Easy Ways to Prevent Water Damage

It’s a fact.  Your home or business is some 10 times more likely to be hit by water damage than by fire damage.  And even including theft, around 1/4 of all home insurance claims are from water damage.  But don’t think it’s all nature’s fury.  Most incidents result from some sort of leak in the roof, plumbing, or appliances.  So it’s actually easy to prevent water damage in your home or business, and part of good home maintenance.  The list of tips below is rather lengthy, but don’t feel overwhelmed and never get around to it.  Just use the bullet items as a checklist and set a goal of checking off one or two each week.

Water Damage

We have a couple of sayings:  “minor leaks aren’t” and “there’s no such thing as minor flooding.”  It doesn’t take a very big leak or all that much water all at once (sometimes on the scale of just a gallon) for areas to stay damp for weeks.  The surface may feel dry, but water can be trapped deeply beneath.  Besides mold growth, that leads to warped, split, and rotting wood… destroyed drywall… and more.  All that can be going on for days, weeks, or even months before the destruction becomes visible and obvious.

Stop It Before It Even Starts

Your first line of defense is keeping water and dampness at bay, so here’s our list of how to prevent destruction from ever getting started.  Our first tip is one of the most important.

  • Know where your shut-off valve is! It usually takes a special tool to turn it, so be sure you know where that is as well.

Otherwise, you could well be facing 500 gallons or more per hour until help arrives.  Next, your water bill can actually be your friend.

  • Keep an eye out for any jump in your water bill. Surprisingly, that’s often the first indication of a problem with the plumbing.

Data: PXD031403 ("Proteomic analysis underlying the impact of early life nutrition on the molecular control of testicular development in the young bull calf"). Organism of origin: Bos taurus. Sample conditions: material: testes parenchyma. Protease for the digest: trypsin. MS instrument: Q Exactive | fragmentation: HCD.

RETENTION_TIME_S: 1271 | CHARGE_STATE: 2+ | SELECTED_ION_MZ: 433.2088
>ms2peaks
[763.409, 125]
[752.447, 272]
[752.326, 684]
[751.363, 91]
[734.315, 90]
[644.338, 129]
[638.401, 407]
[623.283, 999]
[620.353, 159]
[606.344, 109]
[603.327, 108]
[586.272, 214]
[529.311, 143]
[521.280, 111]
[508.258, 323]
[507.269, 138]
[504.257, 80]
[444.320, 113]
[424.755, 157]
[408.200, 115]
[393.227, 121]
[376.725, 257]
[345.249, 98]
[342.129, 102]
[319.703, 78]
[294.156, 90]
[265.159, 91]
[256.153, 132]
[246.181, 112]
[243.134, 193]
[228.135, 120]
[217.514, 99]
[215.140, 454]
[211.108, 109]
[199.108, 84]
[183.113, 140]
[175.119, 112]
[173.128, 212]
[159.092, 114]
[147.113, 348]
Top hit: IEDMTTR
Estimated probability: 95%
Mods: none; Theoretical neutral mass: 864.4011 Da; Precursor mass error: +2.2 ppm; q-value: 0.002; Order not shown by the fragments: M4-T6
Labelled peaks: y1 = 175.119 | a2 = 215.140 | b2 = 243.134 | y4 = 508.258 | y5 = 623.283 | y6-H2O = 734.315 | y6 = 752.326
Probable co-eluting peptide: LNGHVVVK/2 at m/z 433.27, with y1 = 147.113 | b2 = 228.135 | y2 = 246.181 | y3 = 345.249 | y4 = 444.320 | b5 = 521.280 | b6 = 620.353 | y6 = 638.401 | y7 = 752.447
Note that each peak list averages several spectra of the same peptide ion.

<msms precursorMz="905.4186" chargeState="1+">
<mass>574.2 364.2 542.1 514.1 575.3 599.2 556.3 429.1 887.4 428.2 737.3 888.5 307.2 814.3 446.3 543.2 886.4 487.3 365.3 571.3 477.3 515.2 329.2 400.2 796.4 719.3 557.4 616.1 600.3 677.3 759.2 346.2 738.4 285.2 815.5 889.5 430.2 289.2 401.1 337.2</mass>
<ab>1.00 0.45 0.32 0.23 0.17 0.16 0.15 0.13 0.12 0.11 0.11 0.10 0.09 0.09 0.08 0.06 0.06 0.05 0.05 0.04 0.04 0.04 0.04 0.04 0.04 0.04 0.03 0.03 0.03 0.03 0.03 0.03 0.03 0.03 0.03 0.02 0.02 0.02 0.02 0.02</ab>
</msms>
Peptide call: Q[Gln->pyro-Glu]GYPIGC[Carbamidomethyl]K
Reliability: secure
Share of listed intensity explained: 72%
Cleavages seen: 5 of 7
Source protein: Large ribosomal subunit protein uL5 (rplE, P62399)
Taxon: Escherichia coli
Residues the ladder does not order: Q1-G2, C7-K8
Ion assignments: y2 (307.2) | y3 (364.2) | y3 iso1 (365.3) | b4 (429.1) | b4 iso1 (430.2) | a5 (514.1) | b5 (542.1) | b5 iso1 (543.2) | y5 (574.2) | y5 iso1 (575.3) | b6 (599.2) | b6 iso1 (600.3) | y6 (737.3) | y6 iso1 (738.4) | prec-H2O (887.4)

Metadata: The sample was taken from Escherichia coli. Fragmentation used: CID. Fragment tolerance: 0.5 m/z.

For the rest of our list of tips for preventing water damage, the central theme is good business facility and home maintenance.

Your Property

  • Check for water leaks in the building, especially around doors and windows.  There may be obvious gaps, or tell-tale signs such as discolored paint or caulk.  Dark areas of wood also indicate water damage.
  • Inspect your roof at least once a year and make sure that any damaged shingles are replaced.  Take a few trips up in the attic with a good flashlight and look for dark, discolored, moldy, or damaged areas.
  • Seal any cracks in the foundation as well as wall penetrations such as pipes and wiring.
  • Check for dampness, mold, or dark spots inside sink cabinets and around toilets, tubs, and showers.
  • Replace any broken tub, shower, or floor tile (or damaged grout) immediately.
  • Disconnect outdoor hoses before freezing weather.
  • Check roof gutters and down spouts. If water backs up your gutters it can make its way into the building, including hard to spot places in the attic and inside walls.
  • Make sure there’s adequate drainage away from the house or business.  Experts suggest a slope of at least 6 inches for every 10 feet; if not down spouts should extend to 5 to 10 feet away from the building. (https://www.houselogic.com/organize-maintain/home-maintenance-tips/how-to-prevent-water-damage/).